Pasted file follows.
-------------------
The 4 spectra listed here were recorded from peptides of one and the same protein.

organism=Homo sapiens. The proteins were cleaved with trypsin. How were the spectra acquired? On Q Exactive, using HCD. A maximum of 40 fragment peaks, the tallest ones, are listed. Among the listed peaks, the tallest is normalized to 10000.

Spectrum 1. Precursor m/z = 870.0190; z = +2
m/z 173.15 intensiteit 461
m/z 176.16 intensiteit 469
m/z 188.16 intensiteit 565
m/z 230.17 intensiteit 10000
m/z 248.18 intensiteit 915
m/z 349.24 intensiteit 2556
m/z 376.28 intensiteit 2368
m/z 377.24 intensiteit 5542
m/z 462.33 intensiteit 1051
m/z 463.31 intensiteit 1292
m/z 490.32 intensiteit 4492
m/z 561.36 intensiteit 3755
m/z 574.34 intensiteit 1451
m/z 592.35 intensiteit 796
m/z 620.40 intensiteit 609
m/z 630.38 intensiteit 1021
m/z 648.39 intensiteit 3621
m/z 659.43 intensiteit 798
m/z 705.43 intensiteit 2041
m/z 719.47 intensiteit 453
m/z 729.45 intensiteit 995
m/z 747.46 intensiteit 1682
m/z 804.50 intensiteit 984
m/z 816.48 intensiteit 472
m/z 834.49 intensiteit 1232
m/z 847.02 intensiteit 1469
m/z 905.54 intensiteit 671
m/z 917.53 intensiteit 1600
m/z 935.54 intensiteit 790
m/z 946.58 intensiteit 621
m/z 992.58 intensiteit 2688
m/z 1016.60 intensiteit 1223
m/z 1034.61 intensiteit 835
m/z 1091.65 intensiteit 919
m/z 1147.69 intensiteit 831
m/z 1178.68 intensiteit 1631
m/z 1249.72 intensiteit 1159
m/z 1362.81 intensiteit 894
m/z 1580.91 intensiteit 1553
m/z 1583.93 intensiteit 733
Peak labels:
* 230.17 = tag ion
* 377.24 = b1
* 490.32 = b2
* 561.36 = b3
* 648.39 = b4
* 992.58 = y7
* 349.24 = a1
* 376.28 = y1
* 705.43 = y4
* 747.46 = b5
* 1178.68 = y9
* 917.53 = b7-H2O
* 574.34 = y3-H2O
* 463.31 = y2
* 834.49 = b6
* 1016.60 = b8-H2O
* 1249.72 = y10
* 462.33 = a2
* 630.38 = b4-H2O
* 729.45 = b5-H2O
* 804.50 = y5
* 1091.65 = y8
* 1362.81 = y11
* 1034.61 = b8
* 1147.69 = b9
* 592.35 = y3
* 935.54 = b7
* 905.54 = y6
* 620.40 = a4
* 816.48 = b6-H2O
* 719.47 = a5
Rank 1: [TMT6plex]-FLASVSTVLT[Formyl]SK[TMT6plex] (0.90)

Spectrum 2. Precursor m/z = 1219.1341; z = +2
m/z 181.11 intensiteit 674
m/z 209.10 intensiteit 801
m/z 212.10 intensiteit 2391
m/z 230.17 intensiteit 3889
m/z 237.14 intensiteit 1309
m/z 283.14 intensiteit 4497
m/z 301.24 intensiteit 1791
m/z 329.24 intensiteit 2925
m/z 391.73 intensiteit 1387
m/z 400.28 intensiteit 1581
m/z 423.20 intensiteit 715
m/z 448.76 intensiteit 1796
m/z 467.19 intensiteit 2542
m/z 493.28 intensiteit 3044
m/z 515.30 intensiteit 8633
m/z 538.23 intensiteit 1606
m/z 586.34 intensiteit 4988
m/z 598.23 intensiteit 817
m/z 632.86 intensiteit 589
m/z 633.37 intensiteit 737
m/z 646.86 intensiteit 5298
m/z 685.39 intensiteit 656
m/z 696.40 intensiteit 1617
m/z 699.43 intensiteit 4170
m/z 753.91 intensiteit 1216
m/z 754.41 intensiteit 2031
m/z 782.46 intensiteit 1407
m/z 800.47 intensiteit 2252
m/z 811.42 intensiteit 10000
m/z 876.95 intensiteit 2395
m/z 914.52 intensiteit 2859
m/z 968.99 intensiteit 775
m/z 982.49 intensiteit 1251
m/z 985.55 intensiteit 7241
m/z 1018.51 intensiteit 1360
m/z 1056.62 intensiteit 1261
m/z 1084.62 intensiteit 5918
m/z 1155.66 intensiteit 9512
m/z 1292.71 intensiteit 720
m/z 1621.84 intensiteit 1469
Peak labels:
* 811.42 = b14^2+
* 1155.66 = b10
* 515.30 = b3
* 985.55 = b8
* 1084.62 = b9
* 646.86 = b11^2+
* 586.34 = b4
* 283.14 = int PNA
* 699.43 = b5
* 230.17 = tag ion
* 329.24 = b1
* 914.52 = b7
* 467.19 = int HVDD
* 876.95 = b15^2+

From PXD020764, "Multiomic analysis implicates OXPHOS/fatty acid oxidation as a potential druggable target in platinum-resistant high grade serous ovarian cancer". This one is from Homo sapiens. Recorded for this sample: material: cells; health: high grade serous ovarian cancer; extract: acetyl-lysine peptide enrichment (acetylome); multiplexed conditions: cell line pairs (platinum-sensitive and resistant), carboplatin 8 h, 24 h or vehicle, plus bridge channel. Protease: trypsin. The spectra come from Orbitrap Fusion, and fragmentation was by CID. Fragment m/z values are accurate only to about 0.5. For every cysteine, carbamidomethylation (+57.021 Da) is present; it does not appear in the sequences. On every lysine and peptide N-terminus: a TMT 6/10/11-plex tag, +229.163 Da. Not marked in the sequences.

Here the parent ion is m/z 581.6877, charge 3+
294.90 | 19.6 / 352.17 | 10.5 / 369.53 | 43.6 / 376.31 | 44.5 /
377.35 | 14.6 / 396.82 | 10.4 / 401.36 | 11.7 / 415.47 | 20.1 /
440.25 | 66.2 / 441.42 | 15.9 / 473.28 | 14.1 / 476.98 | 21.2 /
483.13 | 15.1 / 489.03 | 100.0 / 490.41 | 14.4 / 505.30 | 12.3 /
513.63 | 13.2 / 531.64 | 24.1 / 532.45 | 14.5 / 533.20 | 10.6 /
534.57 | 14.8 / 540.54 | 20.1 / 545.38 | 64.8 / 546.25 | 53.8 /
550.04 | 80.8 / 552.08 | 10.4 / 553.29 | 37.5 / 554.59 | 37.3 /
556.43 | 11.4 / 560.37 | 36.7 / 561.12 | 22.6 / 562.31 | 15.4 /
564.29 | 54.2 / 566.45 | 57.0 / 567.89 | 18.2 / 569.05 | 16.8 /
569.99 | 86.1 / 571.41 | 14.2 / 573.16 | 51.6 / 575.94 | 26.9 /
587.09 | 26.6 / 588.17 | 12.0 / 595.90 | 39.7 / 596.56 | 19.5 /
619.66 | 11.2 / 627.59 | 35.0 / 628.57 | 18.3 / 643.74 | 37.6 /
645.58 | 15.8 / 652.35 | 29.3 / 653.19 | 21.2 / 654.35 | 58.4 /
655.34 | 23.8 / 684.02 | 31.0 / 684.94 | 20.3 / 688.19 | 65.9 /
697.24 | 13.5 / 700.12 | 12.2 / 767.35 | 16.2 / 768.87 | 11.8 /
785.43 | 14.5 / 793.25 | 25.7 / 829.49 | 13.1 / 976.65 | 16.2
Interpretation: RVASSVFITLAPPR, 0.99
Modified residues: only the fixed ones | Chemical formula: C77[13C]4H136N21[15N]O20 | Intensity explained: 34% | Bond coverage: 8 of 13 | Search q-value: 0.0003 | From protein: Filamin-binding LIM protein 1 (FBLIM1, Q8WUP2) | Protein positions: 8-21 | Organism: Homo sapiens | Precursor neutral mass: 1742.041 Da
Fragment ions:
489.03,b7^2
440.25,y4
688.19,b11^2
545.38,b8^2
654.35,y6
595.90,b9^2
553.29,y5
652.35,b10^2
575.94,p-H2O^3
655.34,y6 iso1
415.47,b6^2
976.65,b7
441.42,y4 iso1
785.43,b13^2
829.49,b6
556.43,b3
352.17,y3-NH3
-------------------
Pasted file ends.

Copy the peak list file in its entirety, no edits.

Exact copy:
The 4 spectra listed here were recorded from peptides of one and the same protein.

organism=Homo sapiens. The proteins were cleaved with trypsin. How were the spectra acquired? On Q Exactive, using HCD. A maximum of 40 fragment peaks, the tallest ones, are listed. Among the listed peaks, the tallest is normalized to 10000.

Spectrum 1. Precursor m/z = 870.0190; z = +2
m/z 173.15 intensiteit 461
m/z 176.16 intensiteit 469
m/z 188.16 intensiteit 565
m/z 230.17 intensiteit 10000
m/z 248.18 intensiteit 915
m/z 349.24 intensiteit 2556
m/z 376.28 intensiteit 2368
m/z 377.24 intensiteit 5542
m/z 462.33 intensiteit 1051
m/z 463.31 intensiteit 1292
m/z 490.32 intensiteit 4492
m/z 561.36 intensiteit 3755
m/z 574.34 intensiteit 1451
m/z 592.35 intensiteit 796
m/z 620.40 intensiteit 609
m/z 630.38 intensiteit 1021
m/z 648.39 intensiteit 3621
m/z 659.43 intensiteit 798
m/z 705.43 intensiteit 2041
m/z 719.47 intensiteit 453
m/z 729.45 intensiteit 995
m/z 747.46 intensiteit 1682
m/z 804.50 intensiteit 984
m/z 816.48 intensiteit 472
m/z 834.49 intensiteit 1232
m/z 847.02 intensiteit 1469
m/z 905.54 intensiteit 671
m/z 917.53 intensiteit 1600
m/z 935.54 intensiteit 790
m/z 946.58 intensiteit 621
m/z 992.58 intensiteit 2688
m/z 1016.60 intensiteit 1223
m/z 1034.61 intensiteit 835
m/z 1091.65 intensiteit 919
m/z 1147.69 intensiteit 831
m/z 1178.68 intensiteit 1631
m/z 1249.72 intensiteit 1159
m/z 1362.81 intensiteit 894
m/z 1580.91 intensiteit 1553
m/z 1583.93 intensiteit 733
Peak labels:
* 230.17 = tag ion
* 377.24 = b1
* 490.32 = b2
* 561.36 = b3
* 648.39 = b4
* 992.58 = y7
* 349.24 = a1
* 376.28 = y1
* 705.43 = y4
* 747.46 = b5
* 1178.68 = y9
* 917.53 = b7-H2O
* 574.34 = y3-H2O
* 463.31 = y2
* 834.49 = b6
* 1016.60 = b8-H2O
* 1249.72 = y10
* 462.33 = a2
* 630.38 = b4-H2O
* 729.45 = b5-H2O
* 804.50 = y5
* 1091.65 = y8
* 1362.81 = y11
* 1034.61 = b8
* 1147.69 = b9
* 592.35 = y3
* 935.54 = b7
* 905.54 = y6
* 620.40 = a4
* 816.48 = b6-H2O
* 719.47 = a5
Rank 1: [TMT6plex]-FLASVSTVLT[Formyl]SK[TMT6plex] (0.90)

Spectrum 2. Precursor m/z = 1219.1341; z = +2
m/z 181.11 intensiteit 674
m/z 209.10 intensiteit 801
m/z 212.10 intensiteit 2391
m/z 230.17 intensiteit 3889
m/z 237.14 intensiteit 1309
m/z 283.14 intensiteit 4497
m/z 301.24 intensiteit 1791
m/z 329.24 intensiteit 2925
m/z 391.73 intensiteit 1387
m/z 400.28 intensiteit 1581
m/z 423.20 intensiteit 715
m/z 448.76 intensiteit 1796
m/z 467.19 intensiteit 2542
m/z 493.28 intensiteit 3044
m/z 515.30 intensiteit 8633
m/z 538.23 intensiteit 1606
m/z 586.34 intensiteit 4988
m/z 598.23 intensiteit 817
m/z 632.86 intensiteit 589
m/z 633.37 intensiteit 737
m/z 646.86 intensiteit 5298
m/z 685.39 intensiteit 656
m/z 696.40 intensiteit 1617
m/z 699.43 intensiteit 4170
m/z 753.91 intensiteit 1216
m/z 754.41 intensiteit 2031
m/z 782.46 intensiteit 1407
m/z 800.47 intensiteit 2252
m/z 811.42 intensiteit 10000
m/z 876.95 intensiteit 2395
m/z 914.52 intensiteit 2859
m/z 968.99 intensiteit 775
m/z 982.49 intensiteit 1251
m/z 985.55 intensiteit 7241
m/z 1018.51 intensiteit 1360
m/z 1056.62 intensiteit 1261
m/z 1084.62 intensiteit 5918
m/z 1155.66 intensiteit 9512
m/z 1292.71 intensiteit 720
m/z 1621.84 intensiteit 1469
Peak labels:
* 811.42 = b14^2+
* 1155.66 = b10
* 515.30 = b3
* 985.55 = b8
* 1084.62 = b9
* 646.86 = b11^2+
* 586.34 = b4
* 283.14 = int PNA
* 699.43 = b5
* 230.17 = tag ion
* 329.24 = b1
* 914.52 = b7
* 467.19 = int HVDD
* 876.95 = b15^2+

From PXD020764, "Multiomic analysis implicates OXPHOS/fatty acid oxidation as a potential druggable target in platinum-resistant high grade serous ovarian cancer". This one is from Homo sapiens. Recorded for this sample: material: cells; health: high grade serous ovarian cancer; extract: acetyl-lysine peptide enrichment (acetylome); multiplexed conditions: cell line pairs (platinum-sensitive and resistant), carboplatin 8 h, 24 h or vehicle, plus bridge channel. Protease: trypsin. The spectra come from Orbitrap Fusion, and fragmentation was by CID. Fragment m/z values are accurate only to about 0.5. For every cysteine, carbamidomethylation (+57.021 Da) is present; it does not appear in the sequences. On every lysine and peptide N-terminus: a TMT 6/10/11-plex tag, +229.163 Da. Not marked in the sequences.

Here the parent ion is m/z 581.6877, charge 3+
294.90 | 19.6 / 352.17 | 10.5 / 369.53 | 43.6 / 376.31 | 44.5 /
377.35 | 14.6 / 396.82 | 10.4 / 401.36 | 11.7 / 415.47 | 20.1 /
440.25 | 66.2 / 441.42 | 15.9 / 473.28 | 14.1 / 476.98 | 21.2 /
483.13 | 15.1 / 489.03 | 100.0 / 490.41 | 14.4 / 505.30 | 12.3 /
513.63 | 13.2 / 531.64 | 24.1 / 532.45 | 14.5 / 533.20 | 10.6 /
534.57 | 14.8 / 540.54 | 20.1 / 545.38 | 64.8 / 546.25 | 53.8 /
550.04 | 80.8 / 552.08 | 10.4 / 553.29 | 37.5 / 554.59 | 37.3 /
556.43 | 11.4 / 560.37 | 36.7 / 561.12 | 22.6 / 562.31 | 15.4 /
564.29 | 54.2 / 566.45 | 57.0 / 567.89 | 18.2 / 569.05 | 16.8 /
569.99 | 86.1 / 571.41 | 14.2 / 573.16 | 51.6 / 575.94 | 26.9 /
587.09 | 26.6 / 588.17 | 12.0 / 595.90 | 39.7 / 596.56 | 19.5 /
619.66 | 11.2 / 627.59 | 35.0 / 628.57 | 18.3 / 643.74 | 37.6 /
645.58 | 15.8 / 652.35 | 29.3 / 653.19 | 21.2 / 654.35 | 58.4 /
655.34 | 23.8 / 684.02 | 31.0 / 684.94 | 20.3 / 688.19 | 65.9 /
697.24 | 13.5 / 700.12 | 12.2 / 767.35 | 16.2 / 768.87 | 11.8 /
785.43 | 14.5 / 793.25 | 25.7 / 829.49 | 13.1 / 976.65 | 16.2
Interpretation: RVASSVFITLAPPR, 0.99
Modified residues: only the fixed ones | Chemical formula: C77[13C]4H136N21[15N]O20 | Intensity explained: 34% | Bond coverage: 8 of 13 | Search q-value: 0.0003 | From protein: Filamin-binding LIM protein 1 (FBLIM1, Q8WUP2) | Protein positions: 8-21 | Organism: Homo sapiens | Precursor neutral mass: 1742.041 Da
Fragment ions:
489.03,b7^2
440.25,y4
688.19,b11^2
545.38,b8^2
654.35,y6
595.90,b9^2
553.29,y5
652.35,b10^2
575.94,p-H2O^3
655.34,y6 iso1
415.47,b6^2
976.65,b7
441.42,y4 iso1
785.43,b13^2
829.49,b6
556.43,b3
352.17,y3-NH3